AMFM:The actor that you chose to cast as the school teacher, Gary Bond, looked like Peter O’Toole there for half a second, was that on purpose?

TED KOTCHEFF: It was not done on purpose, but it has been brought to my attention many times.

AMFM: What do you want people to take away from this film?

TED KOTCHEFF: Well, I think that within everybody’s soul there is a desire for self knowledge, and sometimes i think that even unconsciously we put ourselves in situations where we can encounter ourselves and there is a shadow side to our being and during the course of this film light is cast on the shadow side of the protagonist. I think that is one of the things that attracts people. Finding people that have come to face themselves and what they are capable of and how to deal with it.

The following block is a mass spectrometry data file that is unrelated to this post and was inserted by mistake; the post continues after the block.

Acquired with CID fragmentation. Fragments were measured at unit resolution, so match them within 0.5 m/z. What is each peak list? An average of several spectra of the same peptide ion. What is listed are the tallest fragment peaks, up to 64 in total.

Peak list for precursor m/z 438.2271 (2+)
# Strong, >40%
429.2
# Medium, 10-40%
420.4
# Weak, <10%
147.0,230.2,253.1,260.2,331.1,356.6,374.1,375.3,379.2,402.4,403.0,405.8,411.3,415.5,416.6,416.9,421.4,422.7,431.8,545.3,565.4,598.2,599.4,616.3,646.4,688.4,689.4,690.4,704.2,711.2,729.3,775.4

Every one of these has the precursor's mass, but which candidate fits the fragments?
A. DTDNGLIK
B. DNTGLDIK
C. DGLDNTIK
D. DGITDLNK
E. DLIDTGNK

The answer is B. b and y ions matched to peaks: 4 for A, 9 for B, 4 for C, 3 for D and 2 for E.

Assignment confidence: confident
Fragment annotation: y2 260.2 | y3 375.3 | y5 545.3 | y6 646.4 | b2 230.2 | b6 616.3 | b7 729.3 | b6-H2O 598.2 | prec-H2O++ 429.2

AMFM: Can we talk about the kangaroo killings and how people can suddenly debase themselves in a group situation?


I talked to the Australians and they said ‘Oh! You depict us as monsters who kill all these kangaroos.’ I said ‘Now hey, no, It’s just men behaving badly. Look. I am a Canadian, every year Canadians kill seals and they kill them in the most horrible way, they hammer them over their heads. They bash their heads in for the white fur for the women to have. They kill the babies.

Every year people say we have to stop it, this it is monstrous. But they don’t stop, they still do it. And what about the Americans? They killed the bisons all over the plains of the United States. Men have been behaving badly for hundreds of years.’